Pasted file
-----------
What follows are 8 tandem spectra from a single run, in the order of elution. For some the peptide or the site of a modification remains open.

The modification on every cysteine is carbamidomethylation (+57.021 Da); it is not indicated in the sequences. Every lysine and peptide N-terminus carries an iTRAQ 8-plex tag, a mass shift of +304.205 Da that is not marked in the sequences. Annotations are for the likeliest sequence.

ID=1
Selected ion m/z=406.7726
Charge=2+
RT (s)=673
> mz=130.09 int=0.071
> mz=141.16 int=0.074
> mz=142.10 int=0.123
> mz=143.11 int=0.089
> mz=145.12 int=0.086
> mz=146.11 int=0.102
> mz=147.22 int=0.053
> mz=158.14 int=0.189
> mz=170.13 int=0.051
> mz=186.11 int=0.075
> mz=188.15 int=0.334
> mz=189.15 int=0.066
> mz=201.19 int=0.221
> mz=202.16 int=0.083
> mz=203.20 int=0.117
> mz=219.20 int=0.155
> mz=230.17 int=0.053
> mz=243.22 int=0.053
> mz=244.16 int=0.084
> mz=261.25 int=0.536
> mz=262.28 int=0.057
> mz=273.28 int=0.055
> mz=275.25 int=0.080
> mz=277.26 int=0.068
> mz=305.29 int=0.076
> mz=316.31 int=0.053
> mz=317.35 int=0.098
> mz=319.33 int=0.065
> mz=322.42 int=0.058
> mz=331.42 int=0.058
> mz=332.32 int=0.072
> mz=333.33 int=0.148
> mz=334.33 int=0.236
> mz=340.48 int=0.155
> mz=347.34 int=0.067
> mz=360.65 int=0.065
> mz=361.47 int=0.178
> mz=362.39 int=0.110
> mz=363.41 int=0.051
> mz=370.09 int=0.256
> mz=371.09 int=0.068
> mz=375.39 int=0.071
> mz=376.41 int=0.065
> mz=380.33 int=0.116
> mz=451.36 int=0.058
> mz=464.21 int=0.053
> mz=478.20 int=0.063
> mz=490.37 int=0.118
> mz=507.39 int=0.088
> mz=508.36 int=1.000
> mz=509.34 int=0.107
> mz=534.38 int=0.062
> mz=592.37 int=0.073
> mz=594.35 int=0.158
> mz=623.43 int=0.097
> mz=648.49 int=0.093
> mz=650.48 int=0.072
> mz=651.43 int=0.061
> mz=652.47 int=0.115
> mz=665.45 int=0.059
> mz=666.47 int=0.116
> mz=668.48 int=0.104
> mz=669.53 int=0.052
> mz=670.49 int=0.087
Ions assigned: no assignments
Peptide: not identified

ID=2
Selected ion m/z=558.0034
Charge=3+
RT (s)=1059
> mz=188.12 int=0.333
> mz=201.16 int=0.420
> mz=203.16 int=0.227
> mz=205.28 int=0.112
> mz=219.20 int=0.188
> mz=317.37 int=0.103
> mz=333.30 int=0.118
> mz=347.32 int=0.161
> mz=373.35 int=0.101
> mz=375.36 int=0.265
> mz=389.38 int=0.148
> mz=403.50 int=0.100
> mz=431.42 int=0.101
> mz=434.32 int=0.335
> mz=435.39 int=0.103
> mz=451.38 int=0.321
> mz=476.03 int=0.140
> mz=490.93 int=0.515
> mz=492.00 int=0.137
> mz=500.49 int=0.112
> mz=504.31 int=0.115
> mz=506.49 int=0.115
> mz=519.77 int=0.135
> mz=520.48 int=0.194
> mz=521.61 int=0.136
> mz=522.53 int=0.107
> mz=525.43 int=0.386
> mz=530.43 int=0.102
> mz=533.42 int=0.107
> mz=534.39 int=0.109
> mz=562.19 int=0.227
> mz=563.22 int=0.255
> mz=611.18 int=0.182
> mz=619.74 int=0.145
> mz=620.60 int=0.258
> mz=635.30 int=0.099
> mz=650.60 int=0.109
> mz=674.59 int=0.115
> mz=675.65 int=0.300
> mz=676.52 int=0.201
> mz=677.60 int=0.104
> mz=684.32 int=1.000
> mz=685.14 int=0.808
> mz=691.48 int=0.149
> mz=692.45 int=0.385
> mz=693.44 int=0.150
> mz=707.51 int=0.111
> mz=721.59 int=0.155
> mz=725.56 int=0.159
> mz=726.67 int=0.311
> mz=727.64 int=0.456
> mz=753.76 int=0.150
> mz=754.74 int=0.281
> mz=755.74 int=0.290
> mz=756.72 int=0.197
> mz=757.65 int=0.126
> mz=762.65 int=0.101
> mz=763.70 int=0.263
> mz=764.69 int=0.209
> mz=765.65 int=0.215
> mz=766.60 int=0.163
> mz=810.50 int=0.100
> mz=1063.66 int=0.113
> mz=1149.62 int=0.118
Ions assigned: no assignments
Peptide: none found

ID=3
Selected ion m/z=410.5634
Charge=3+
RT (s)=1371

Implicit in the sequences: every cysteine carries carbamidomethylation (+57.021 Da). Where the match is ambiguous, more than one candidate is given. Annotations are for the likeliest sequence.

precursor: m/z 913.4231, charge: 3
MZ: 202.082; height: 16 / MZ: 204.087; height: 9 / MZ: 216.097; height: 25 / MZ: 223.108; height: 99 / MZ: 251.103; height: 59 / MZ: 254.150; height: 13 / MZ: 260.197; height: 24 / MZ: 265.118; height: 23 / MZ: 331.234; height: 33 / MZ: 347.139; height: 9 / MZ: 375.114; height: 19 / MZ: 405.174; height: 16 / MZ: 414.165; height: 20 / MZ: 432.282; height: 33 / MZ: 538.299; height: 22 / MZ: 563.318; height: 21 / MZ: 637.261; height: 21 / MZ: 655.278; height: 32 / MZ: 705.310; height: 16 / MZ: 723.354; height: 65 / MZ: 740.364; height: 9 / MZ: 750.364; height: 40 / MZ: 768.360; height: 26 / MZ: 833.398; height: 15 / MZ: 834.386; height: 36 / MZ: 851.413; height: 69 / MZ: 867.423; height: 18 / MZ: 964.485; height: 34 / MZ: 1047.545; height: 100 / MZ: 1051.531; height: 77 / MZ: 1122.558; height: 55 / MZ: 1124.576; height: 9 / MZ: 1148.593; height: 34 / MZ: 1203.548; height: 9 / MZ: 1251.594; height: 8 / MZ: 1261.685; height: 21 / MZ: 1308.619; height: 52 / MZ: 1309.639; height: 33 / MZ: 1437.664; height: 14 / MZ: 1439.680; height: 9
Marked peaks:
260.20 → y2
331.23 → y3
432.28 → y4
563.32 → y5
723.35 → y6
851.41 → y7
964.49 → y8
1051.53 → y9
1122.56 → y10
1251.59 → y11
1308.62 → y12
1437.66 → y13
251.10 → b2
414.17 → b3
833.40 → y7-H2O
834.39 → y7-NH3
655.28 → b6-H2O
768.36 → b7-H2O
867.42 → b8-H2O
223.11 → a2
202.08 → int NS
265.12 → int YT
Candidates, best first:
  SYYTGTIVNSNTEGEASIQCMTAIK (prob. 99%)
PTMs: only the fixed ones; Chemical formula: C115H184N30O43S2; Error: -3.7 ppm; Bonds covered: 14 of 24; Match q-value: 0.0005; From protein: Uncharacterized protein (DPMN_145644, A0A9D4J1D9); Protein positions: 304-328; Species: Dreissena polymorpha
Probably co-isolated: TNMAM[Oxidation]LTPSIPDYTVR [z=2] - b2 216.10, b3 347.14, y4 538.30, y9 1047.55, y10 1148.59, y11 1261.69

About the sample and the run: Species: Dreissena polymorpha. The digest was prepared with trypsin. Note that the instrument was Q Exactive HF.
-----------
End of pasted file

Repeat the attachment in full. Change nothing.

What follows are 8 tandem spectra from a single run, in the order of elution. For some the peptide or the site of a modification remains open.

The modification on every cysteine is carbamidomethylation (+57.021 Da); it is not indicated in the sequences. Every lysine and peptide N-terminus carries an iTRAQ 8-plex tag, a mass shift of +304.205 Da that is not marked in the sequences. Annotations are for the likeliest sequence.

ID=1
Selected ion m/z=406.7726
Charge=2+
RT (s)=673
> mz=130.09 int=0.071
> mz=141.16 int=0.074
> mz=142.10 int=0.123
> mz=143.11 int=0.089
> mz=145.12 int=0.086
> mz=146.11 int=0.102
> mz=147.22 int=0.053
> mz=158.14 int=0.189
> mz=170.13 int=0.051
> mz=186.11 int=0.075
> mz=188.15 int=0.334
> mz=189.15 int=0.066
> mz=201.19 int=0.221
> mz=202.16 int=0.083
> mz=203.20 int=0.117
> mz=219.20 int=0.155
> mz=230.17 int=0.053
> mz=243.22 int=0.053
> mz=244.16 int=0.084
> mz=261.25 int=0.536
> mz=262.28 int=0.057
> mz=273.28 int=0.055
> mz=275.25 int=0.080
> mz=277.26 int=0.068
> mz=305.29 int=0.076
> mz=316.31 int=0.053
> mz=317.35 int=0.098
> mz=319.33 int=0.065
> mz=322.42 int=0.058
> mz=331.42 int=0.058
> mz=332.32 int=0.072
> mz=333.33 int=0.148
> mz=334.33 int=0.236
> mz=340.48 int=0.155
> mz=347.34 int=0.067
> mz=360.65 int=0.065
> mz=361.47 int=0.178
> mz=362.39 int=0.110
> mz=363.41 int=0.051
> mz=370.09 int=0.256
> mz=371.09 int=0.068
> mz=375.39 int=0.071
> mz=376.41 int=0.065
> mz=380.33 int=0.116
> mz=451.36 int=0.058
> mz=464.21 int=0.053
> mz=478.20 int=0.063
> mz=490.37 int=0.118
> mz=507.39 int=0.088
> mz=508.36 int=1.000
> mz=509.34 int=0.107
> mz=534.38 int=0.062
> mz=592.37 int=0.073
> mz=594.35 int=0.158
> mz=623.43 int=0.097
> mz=648.49 int=0.093
> mz=650.48 int=0.072
> mz=651.43 int=0.061
> mz=652.47 int=0.115
> mz=665.45 int=0.059
> mz=666.47 int=0.116
> mz=668.48 int=0.104
> mz=669.53 int=0.052
> mz=670.49 int=0.087
Ions assigned: no assignments
Peptide: not identified

ID=2
Selected ion m/z=558.0034
Charge=3+
RT (s)=1059
> mz=188.12 int=0.333
> mz=201.16 int=0.420
> mz=203.16 int=0.227
> mz=205.28 int=0.112
> mz=219.20 int=0.188
> mz=317.37 int=0.103
> mz=333.30 int=0.118
> mz=347.32 int=0.161
> mz=373.35 int=0.101
> mz=375.36 int=0.265
> mz=389.38 int=0.148
> mz=403.50 int=0.100
> mz=431.42 int=0.101
> mz=434.32 int=0.335
> mz=435.39 int=0.103
> mz=451.38 int=0.321
> mz=476.03 int=0.140
> mz=490.93 int=0.515
> mz=492.00 int=0.137
> mz=500.49 int=0.112
> mz=504.31 int=0.115
> mz=506.49 int=0.115
> mz=519.77 int=0.135
> mz=520.48 int=0.194
> mz=521.61 int=0.136
> mz=522.53 int=0.107
> mz=525.43 int=0.386
> mz=530.43 int=0.102
> mz=533.42 int=0.107
> mz=534.39 int=0.109
> mz=562.19 int=0.227
> mz=563.22 int=0.255
> mz=611.18 int=0.182
> mz=619.74 int=0.145
> mz=620.60 int=0.258
> mz=635.30 int=0.099
> mz=650.60 int=0.109
> mz=674.59 int=0.115
> mz=675.65 int=0.300
> mz=676.52 int=0.201
> mz=677.60 int=0.104
> mz=684.32 int=1.000
> mz=685.14 int=0.808
> mz=691.48 int=0.149
> mz=692.45 int=0.385
> mz=693.44 int=0.150
> mz=707.51 int=0.111
> mz=721.59 int=0.155
> mz=725.56 int=0.159
> mz=726.67 int=0.311
> mz=727.64 int=0.456
> mz=753.76 int=0.150
> mz=754.74 int=0.281
> mz=755.74 int=0.290
> mz=756.72 int=0.197
> mz=757.65 int=0.126
> mz=762.65 int=0.101
> mz=763.70 int=0.263
> mz=764.69 int=0.209
> mz=765.65 int=0.215
> mz=766.60 int=0.163
> mz=810.50 int=0.100
> mz=1063.66 int=0.113
> mz=1149.62 int=0.118
Ions assigned: no assignments
Peptide: none found

ID=3
Selected ion m/z=410.5634
Charge=3+
RT (s)=1371

Implicit in the sequences: every cysteine carries carbamidomethylation (+57.021 Da). Where the match is ambiguous, more than one candidate is given. Annotations are for the likeliest sequence.

precursor: m/z 913.4231, charge: 3
MZ: 202.082; height: 16 / MZ: 204.087; height: 9 / MZ: 216.097; height: 25 / MZ: 223.108; height: 99 / MZ: 251.103; height: 59 / MZ: 254.150; height: 13 / MZ: 260.197; height: 24 / MZ: 265.118; height: 23 / MZ: 331.234; height: 33 / MZ: 347.139; height: 9 / MZ: 375.114; height: 19 / MZ: 405.174; height: 16 / MZ: 414.165; height: 20 / MZ: 432.282; height: 33 / MZ: 538.299; height: 22 / MZ: 563.318; height: 21 / MZ: 637.261; height: 21 / MZ: 655.278; height: 32 / MZ: 705.310; height: 16 / MZ: 723.354; height: 65 / MZ: 740.364; height: 9 / MZ: 750.364; height: 40 / MZ: 768.360; height: 26 / MZ: 833.398; height: 15 / MZ: 834.386; height: 36 / MZ: 851.413; height: 69 / MZ: 867.423; height: 18 / MZ: 964.485; height: 34 / MZ: 1047.545; height: 100 / MZ: 1051.531; height: 77 / MZ: 1122.558; height: 55 / MZ: 1124.576; height: 9 / MZ: 1148.593; height: 34 / MZ: 1203.548; height: 9 / MZ: 1251.594; height: 8 / MZ: 1261.685; height: 21 / MZ: 1308.619; height: 52 / MZ: 1309.639; height: 33 / MZ: 1437.664; height: 14 / MZ: 1439.680; height: 9
Marked peaks:
260.20 → y2
331.23 → y3
432.28 → y4
563.32 → y5
723.35 → y6
851.41 → y7
964.49 → y8
1051.53 → y9
1122.56 → y10
1251.59 → y11
1308.62 → y12
1437.66 → y13
251.10 → b2
414.17 → b3
833.40 → y7-H2O
834.39 → y7-NH3
655.28 → b6-H2O
768.36 → b7-H2O
867.42 → b8-H2O
223.11 → a2
202.08 → int NS
265.12 → int YT
Candidates, best first:
  SYYTGTIVNSNTEGEASIQCMTAIK (prob. 99%)
PTMs: only the fixed ones; Chemical formula: C115H184N30O43S2; Error: -3.7 ppm; Bonds covered: 14 of 24; Match q-value: 0.0005; From protein: Uncharacterized protein (DPMN_145644, A0A9D4J1D9); Protein positions: 304-328; Species: Dreissena polymorpha
Probably co-isolated: TNMAM[Oxidation]LTPSIPDYTVR [z=2] - b2 216.10, b3 347.14, y4 538.30, y9 1047.55, y10 1148.59, y11 1261.69

About the sample and the run: Species: Dreissena polymorpha. The digest was prepared with trypsin. Note that the instrument was Q Exactive HF.